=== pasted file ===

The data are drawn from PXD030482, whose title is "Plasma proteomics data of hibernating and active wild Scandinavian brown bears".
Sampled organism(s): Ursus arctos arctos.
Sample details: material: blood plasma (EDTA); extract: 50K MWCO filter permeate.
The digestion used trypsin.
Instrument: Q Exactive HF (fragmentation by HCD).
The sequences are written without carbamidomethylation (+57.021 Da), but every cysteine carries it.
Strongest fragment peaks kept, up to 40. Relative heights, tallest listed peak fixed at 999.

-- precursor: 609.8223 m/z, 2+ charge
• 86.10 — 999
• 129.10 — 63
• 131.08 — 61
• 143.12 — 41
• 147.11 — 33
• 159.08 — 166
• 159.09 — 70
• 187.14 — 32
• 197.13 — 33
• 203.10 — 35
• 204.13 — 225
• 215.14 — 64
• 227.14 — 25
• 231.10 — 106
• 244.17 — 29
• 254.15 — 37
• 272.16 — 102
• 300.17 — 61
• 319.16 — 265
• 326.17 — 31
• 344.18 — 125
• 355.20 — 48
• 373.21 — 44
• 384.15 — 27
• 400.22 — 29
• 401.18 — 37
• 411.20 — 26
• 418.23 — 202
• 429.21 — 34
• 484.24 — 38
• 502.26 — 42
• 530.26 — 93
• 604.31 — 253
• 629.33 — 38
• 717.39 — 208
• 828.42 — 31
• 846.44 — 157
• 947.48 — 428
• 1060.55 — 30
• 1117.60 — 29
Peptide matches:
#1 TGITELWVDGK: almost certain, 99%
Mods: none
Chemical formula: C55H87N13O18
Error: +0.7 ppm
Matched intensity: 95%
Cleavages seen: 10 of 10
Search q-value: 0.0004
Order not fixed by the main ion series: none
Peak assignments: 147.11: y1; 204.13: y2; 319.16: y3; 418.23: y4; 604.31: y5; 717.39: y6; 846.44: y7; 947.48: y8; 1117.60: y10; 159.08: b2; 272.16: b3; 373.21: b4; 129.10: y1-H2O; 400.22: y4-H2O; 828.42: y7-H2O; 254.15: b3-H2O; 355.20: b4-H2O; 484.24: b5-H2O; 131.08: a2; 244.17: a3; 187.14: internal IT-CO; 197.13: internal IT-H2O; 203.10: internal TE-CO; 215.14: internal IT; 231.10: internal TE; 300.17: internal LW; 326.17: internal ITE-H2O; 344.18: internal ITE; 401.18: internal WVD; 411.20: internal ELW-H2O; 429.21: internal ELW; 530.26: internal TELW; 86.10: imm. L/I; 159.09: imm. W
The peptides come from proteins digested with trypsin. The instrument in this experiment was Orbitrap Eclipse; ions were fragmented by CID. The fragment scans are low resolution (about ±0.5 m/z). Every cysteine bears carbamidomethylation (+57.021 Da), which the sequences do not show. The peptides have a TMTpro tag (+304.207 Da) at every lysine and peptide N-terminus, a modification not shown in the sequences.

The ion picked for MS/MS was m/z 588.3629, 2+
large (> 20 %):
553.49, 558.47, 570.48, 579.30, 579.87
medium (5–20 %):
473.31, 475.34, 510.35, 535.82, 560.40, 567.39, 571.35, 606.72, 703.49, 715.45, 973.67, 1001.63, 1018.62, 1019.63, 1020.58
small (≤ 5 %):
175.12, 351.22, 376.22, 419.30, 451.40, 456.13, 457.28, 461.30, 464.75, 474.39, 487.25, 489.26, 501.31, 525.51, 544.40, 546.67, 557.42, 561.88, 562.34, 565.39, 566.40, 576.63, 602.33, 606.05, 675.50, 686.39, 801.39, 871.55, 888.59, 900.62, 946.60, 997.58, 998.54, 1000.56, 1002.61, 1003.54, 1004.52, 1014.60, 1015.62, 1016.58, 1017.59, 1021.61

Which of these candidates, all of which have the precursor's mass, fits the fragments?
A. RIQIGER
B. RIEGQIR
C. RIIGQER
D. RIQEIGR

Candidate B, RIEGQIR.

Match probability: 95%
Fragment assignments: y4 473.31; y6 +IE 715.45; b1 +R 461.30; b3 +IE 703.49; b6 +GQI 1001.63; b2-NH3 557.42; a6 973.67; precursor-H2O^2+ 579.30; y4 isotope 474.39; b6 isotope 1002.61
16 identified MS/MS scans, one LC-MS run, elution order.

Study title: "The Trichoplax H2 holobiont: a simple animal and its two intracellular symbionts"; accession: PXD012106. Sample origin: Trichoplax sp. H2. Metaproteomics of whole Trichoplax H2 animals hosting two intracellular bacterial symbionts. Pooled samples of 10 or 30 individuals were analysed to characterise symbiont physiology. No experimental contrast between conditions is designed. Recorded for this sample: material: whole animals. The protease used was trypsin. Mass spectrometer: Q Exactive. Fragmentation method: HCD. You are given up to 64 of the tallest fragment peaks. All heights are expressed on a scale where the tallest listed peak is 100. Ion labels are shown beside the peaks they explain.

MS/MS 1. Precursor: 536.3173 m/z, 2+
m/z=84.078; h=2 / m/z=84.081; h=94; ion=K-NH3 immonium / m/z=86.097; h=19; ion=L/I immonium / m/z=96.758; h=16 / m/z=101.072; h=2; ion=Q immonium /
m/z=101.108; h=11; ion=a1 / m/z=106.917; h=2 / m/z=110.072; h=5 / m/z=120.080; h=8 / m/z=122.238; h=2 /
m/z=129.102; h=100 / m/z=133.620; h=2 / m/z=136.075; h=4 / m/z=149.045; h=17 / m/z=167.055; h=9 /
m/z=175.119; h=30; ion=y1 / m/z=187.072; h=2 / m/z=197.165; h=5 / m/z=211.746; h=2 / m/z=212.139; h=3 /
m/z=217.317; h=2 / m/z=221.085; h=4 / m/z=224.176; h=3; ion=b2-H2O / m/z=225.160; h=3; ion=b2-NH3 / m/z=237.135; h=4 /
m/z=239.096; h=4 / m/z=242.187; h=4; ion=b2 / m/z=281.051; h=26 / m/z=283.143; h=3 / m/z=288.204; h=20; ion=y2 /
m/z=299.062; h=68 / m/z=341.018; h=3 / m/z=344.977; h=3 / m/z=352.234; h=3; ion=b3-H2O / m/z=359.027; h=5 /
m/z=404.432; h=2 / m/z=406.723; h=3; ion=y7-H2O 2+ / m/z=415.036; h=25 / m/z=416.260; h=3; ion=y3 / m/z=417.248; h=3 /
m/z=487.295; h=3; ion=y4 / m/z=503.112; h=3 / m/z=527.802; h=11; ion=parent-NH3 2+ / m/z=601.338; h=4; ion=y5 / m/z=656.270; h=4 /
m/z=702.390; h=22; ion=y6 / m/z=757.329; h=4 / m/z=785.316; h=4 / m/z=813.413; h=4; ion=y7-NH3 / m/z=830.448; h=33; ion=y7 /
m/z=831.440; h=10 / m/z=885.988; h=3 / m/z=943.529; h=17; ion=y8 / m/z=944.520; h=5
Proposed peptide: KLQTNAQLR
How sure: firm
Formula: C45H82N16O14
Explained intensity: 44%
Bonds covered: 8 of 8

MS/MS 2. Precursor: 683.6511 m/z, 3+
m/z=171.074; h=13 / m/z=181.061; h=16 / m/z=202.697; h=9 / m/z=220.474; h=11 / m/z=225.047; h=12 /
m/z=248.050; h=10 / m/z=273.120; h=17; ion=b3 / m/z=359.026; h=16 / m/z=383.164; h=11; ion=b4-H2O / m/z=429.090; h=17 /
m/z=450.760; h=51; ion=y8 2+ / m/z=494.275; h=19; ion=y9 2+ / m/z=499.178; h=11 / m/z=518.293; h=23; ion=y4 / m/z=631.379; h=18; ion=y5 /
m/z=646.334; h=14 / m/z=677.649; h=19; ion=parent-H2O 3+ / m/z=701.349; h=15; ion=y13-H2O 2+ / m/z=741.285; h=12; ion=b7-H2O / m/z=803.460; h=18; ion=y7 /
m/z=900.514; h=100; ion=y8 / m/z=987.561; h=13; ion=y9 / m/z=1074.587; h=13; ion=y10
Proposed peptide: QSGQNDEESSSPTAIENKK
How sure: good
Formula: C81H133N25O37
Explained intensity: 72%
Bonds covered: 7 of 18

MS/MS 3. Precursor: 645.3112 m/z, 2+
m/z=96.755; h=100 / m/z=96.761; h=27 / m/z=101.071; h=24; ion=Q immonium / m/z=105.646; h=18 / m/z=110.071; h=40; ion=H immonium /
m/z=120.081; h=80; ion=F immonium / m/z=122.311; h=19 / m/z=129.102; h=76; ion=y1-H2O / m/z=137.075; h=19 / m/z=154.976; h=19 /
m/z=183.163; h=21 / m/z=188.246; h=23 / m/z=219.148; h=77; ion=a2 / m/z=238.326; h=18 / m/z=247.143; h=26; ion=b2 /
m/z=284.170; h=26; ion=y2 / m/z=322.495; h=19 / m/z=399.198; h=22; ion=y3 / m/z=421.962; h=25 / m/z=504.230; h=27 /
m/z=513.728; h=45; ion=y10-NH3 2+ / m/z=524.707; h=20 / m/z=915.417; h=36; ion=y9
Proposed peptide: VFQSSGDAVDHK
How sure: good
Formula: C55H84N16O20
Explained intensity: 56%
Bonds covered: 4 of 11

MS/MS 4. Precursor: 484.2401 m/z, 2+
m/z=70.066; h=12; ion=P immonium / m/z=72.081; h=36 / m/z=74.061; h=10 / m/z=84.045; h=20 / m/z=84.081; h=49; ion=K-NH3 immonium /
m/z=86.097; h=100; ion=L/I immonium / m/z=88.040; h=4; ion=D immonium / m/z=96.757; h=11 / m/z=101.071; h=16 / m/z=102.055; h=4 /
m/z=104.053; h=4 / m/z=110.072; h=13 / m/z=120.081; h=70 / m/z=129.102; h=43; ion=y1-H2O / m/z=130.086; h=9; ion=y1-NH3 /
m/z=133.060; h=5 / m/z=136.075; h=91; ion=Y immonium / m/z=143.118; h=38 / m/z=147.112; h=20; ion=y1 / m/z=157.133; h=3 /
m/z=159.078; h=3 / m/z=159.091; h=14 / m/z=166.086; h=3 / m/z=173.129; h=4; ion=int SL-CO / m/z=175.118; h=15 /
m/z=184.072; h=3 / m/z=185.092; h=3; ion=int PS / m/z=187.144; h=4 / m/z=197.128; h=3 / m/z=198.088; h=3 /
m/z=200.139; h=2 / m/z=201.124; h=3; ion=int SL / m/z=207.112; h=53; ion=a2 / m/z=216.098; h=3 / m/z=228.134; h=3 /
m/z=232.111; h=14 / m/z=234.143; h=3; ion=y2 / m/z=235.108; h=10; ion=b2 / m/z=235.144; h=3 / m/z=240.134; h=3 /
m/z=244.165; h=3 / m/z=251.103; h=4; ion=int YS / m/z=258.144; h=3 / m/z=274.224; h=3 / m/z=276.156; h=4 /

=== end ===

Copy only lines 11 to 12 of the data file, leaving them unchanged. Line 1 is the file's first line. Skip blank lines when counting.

• 131.08 — 61
• 143.12 — 41